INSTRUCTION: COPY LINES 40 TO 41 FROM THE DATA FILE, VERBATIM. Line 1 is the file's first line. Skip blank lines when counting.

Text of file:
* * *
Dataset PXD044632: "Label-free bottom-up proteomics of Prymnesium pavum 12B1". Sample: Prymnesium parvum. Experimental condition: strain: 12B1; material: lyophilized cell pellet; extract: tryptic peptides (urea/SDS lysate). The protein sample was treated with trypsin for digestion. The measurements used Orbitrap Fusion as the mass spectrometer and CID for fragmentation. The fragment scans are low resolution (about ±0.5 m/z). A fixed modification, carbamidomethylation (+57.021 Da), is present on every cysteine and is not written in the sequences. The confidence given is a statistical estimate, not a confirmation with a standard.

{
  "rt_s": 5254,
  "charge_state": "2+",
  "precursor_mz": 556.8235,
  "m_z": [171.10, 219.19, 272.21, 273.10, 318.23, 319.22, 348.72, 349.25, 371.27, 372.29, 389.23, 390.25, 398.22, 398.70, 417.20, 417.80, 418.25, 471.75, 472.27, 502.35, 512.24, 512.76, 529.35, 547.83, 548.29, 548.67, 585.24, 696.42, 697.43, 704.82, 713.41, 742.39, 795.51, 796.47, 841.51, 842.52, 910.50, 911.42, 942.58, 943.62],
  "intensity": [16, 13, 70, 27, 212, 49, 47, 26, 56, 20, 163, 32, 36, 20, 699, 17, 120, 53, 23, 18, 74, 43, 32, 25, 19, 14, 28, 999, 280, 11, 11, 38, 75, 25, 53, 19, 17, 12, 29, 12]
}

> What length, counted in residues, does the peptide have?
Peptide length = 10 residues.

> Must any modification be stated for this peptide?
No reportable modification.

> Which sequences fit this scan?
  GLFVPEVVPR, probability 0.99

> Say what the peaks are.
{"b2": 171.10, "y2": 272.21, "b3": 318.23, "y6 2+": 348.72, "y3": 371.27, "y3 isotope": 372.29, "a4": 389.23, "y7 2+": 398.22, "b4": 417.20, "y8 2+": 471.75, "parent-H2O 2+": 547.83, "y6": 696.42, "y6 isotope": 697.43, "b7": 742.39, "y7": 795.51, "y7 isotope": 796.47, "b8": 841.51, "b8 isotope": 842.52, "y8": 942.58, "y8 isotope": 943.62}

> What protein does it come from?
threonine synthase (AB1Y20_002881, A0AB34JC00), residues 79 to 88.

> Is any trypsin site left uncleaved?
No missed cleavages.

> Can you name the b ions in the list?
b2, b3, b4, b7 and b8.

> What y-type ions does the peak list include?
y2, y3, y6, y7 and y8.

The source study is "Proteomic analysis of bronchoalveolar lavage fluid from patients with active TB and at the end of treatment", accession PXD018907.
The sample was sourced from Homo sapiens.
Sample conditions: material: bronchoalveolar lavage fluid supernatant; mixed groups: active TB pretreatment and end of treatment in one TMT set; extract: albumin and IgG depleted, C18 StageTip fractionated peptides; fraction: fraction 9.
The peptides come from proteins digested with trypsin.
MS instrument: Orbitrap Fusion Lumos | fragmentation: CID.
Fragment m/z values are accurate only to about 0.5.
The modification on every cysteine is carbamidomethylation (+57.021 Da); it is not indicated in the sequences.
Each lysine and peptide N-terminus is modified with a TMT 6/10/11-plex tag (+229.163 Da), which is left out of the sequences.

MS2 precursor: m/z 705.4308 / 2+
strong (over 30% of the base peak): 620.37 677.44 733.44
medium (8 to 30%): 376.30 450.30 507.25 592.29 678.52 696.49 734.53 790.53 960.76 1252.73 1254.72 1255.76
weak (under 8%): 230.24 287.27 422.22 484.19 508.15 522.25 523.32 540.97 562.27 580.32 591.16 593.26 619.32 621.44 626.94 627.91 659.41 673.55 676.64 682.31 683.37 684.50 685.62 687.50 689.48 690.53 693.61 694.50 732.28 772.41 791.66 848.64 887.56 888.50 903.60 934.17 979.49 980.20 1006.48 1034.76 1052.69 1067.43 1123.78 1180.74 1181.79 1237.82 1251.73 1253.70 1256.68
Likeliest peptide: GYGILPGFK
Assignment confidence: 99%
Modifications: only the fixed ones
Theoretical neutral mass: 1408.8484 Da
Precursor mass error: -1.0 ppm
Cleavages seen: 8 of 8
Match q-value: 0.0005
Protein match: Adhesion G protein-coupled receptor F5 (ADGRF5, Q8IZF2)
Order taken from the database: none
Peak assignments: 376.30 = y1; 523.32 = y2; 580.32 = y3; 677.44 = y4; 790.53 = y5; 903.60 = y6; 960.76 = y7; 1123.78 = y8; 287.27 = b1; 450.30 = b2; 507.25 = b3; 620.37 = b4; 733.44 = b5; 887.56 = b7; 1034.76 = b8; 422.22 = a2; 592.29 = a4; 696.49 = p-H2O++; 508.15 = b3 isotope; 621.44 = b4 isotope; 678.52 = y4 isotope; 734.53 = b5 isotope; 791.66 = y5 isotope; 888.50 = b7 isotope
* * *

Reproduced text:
Theoretical neutral mass: 1408.8484 Da
Precursor mass error: -1.0 ppm